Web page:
Abstract

http://ssrn.com/abstract=901848
 
 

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Do Firms Maximize? Evidence from Professional Football


David H. Romer


University of California, Berkeley - Department of Economics; National Bureau of Economic Research (NBER)


Journal of Political Economy, Vol. 114, pp. 340-365, April 2006

Abstract:     
This paper examines a single, narrow decision - the choice on fourth down in the National Football League between kicking and trying for a first down - as a case study of the standard view that competition in the goods, capital, and labor markets leads firms to make maximizing choices. Play-by-play data and dynamic programming are used to estimate the average payoffs to kicking and trying for a first down under different circumstances. Examination of actual decisions shows systematic, clear-cut, and overwhelmingly statistically significant departures from the decisions that would maximize teams' chances of winning. Possible reasons for the departures are considered.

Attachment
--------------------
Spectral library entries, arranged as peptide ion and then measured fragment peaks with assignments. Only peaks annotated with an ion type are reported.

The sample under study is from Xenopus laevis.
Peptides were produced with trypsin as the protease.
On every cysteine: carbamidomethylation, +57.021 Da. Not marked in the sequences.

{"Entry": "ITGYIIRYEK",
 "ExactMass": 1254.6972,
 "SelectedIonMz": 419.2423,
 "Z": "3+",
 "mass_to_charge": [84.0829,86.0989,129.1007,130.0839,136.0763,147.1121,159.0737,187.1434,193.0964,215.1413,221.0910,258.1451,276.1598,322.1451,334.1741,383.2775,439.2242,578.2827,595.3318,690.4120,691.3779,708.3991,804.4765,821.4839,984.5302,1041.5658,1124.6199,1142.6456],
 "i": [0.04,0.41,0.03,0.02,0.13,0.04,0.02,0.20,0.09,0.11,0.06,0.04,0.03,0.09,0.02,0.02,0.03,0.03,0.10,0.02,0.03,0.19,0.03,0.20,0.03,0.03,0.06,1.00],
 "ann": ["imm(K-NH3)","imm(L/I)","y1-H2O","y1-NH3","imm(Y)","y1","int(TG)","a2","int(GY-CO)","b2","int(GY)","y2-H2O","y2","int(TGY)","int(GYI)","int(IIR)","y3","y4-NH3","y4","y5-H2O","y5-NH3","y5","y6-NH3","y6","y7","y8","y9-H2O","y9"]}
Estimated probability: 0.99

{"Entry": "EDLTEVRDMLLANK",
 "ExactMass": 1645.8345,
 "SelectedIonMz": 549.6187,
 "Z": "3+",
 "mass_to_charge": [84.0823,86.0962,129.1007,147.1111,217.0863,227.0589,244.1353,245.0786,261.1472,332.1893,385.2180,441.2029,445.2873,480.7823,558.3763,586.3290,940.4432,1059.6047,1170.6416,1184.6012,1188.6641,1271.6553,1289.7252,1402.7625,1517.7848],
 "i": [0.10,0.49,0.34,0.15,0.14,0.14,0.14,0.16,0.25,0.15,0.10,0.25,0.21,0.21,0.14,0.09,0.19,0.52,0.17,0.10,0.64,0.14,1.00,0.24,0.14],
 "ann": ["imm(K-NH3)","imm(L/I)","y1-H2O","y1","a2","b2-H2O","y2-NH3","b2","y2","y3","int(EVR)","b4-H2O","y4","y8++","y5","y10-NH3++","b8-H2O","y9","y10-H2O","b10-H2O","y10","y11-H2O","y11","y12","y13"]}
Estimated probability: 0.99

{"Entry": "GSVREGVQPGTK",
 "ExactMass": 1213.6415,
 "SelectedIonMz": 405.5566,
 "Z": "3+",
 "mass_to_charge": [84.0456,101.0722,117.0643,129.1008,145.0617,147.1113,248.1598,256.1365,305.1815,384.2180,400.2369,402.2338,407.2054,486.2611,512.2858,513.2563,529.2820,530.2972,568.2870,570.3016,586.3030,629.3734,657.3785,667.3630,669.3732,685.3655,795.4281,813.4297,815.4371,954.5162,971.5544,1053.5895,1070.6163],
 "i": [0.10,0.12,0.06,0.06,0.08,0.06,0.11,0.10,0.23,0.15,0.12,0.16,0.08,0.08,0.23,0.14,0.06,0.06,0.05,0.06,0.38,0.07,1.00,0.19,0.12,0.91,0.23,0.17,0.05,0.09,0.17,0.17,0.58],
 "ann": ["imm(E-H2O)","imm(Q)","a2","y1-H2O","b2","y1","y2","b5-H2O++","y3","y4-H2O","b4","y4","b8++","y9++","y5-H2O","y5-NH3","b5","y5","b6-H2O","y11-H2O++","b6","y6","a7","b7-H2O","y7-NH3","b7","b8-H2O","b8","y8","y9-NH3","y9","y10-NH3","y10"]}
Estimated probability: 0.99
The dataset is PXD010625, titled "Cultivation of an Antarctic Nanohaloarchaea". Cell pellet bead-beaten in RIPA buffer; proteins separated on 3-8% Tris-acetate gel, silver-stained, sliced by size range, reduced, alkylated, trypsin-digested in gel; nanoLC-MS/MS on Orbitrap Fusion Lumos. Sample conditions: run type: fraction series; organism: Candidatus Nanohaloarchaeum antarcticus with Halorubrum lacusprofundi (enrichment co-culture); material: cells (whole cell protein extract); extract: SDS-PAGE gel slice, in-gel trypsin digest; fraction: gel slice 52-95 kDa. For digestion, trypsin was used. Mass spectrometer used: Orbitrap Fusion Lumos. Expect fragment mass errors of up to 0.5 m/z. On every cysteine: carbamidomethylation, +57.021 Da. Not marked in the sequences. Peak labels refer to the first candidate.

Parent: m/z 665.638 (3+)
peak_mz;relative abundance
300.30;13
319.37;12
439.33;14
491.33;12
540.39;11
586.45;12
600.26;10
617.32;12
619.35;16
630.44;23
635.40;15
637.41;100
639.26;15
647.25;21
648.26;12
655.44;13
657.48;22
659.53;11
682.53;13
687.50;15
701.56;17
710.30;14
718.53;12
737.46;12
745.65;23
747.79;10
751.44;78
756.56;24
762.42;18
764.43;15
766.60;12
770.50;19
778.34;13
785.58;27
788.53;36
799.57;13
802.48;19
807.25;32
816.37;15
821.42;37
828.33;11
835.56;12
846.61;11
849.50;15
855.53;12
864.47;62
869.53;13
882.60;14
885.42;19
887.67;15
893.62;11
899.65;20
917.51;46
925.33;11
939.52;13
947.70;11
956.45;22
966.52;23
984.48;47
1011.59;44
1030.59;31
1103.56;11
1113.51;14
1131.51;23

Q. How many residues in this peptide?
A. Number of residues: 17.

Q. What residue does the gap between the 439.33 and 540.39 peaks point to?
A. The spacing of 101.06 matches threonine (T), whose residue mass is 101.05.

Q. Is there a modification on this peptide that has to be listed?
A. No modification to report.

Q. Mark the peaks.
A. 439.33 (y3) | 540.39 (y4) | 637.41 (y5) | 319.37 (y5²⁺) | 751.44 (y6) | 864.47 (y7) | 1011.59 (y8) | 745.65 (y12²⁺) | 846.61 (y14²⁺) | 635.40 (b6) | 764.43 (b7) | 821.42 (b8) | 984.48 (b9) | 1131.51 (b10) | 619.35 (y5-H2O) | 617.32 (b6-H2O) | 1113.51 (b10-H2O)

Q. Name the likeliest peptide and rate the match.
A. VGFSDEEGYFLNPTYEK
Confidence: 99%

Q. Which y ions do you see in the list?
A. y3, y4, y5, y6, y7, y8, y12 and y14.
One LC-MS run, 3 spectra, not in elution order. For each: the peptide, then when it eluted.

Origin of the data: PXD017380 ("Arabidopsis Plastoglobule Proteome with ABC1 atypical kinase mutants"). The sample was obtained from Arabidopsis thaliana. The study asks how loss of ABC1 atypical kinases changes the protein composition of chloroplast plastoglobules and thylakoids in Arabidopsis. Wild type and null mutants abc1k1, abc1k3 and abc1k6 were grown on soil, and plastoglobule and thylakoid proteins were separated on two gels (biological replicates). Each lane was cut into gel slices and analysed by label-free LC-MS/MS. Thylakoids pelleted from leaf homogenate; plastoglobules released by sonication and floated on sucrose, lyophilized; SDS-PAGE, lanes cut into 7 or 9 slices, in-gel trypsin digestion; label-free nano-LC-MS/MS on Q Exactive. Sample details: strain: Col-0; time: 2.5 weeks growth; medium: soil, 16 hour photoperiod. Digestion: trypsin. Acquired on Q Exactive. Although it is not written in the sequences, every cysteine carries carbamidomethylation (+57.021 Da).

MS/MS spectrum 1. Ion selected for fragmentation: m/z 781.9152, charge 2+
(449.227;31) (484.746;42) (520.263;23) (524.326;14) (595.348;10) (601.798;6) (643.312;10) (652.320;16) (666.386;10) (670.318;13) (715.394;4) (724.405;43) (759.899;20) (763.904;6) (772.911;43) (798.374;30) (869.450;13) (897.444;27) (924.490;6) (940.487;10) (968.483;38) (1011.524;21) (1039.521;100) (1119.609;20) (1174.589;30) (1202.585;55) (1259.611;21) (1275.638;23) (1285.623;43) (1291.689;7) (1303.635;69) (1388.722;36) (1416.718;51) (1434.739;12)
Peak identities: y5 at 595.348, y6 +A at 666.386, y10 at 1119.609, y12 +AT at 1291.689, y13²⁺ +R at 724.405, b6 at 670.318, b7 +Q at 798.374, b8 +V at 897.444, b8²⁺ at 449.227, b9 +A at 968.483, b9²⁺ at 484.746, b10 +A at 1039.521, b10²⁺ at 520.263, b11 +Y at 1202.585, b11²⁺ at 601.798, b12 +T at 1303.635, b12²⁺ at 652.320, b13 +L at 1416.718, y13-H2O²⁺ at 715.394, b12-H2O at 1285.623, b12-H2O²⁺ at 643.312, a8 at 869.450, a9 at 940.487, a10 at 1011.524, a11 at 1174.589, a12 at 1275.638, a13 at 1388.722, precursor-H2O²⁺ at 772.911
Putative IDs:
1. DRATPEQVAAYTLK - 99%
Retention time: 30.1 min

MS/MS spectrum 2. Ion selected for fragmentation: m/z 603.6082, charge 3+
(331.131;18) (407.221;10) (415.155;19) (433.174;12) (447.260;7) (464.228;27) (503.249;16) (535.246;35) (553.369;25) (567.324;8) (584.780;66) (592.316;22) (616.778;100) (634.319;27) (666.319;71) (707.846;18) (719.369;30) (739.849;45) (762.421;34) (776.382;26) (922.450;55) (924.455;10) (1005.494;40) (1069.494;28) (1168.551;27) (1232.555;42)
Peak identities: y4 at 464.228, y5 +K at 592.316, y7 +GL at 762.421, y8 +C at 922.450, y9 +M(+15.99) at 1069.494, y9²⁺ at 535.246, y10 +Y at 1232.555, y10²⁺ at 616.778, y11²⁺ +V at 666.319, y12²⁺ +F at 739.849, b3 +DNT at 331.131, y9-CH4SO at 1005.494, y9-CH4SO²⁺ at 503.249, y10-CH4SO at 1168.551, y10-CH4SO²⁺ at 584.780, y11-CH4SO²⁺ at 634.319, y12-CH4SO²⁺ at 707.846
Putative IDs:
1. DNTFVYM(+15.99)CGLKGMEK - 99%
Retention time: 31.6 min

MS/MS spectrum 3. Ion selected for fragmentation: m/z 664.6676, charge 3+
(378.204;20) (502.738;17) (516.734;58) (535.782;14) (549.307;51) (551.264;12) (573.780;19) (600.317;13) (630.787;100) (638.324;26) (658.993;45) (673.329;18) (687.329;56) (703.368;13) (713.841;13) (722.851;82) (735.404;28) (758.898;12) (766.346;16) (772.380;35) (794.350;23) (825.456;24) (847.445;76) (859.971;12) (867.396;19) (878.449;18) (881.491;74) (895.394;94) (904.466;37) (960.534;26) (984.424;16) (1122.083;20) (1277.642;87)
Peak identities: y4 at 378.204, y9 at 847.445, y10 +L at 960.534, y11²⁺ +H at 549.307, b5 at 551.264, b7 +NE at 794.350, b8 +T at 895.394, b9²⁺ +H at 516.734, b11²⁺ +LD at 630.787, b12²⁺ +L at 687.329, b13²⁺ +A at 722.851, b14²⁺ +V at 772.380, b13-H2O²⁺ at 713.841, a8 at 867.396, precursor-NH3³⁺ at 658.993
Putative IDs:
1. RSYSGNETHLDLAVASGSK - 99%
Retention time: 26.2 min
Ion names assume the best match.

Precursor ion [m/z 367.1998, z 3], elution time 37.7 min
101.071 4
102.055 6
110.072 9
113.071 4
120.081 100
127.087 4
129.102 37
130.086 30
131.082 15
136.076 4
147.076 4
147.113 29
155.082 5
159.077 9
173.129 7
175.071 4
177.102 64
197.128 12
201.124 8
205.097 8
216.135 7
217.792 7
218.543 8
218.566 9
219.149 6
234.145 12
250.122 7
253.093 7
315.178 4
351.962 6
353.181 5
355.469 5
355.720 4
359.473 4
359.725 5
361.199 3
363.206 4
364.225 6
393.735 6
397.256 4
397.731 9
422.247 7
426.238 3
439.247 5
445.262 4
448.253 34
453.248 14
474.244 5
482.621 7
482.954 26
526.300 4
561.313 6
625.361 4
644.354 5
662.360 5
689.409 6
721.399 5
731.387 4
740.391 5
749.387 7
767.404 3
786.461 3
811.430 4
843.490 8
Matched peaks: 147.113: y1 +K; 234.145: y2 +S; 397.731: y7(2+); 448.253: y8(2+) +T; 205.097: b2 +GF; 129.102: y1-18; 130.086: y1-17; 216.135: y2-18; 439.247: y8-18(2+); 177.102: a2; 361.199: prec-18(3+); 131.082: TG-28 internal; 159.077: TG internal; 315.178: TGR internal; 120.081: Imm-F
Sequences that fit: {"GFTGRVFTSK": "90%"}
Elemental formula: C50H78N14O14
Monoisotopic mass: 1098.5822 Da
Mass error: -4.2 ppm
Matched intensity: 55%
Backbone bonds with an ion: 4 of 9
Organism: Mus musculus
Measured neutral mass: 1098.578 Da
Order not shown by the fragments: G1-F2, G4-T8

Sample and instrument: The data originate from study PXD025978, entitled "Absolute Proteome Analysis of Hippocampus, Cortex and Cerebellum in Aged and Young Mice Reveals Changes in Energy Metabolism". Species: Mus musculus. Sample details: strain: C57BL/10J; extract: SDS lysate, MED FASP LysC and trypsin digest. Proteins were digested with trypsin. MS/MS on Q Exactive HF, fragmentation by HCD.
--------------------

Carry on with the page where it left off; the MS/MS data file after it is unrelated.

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Date posted: May 17, 2006  

Suggested Citation

Romer, David H., Do Firms Maximize? Evidence from Professional Football. Journal of Political Economy, Vol. 114, pp. 340-365, April 2006. Available at SSRN: http://ssrn.com/abstract=901848

Contact Information

David H. Romer (Contact Author)
University of California, Berkeley - Department of Economics ( email )
549 Evans Hall #3880
Berkeley, CA 94720-3880
United States
510-642-0822 (Phone)
National Bureau of Economic Research (NBER)
1050 Massachusetts Avenue
Cambridge, MA 02138
United States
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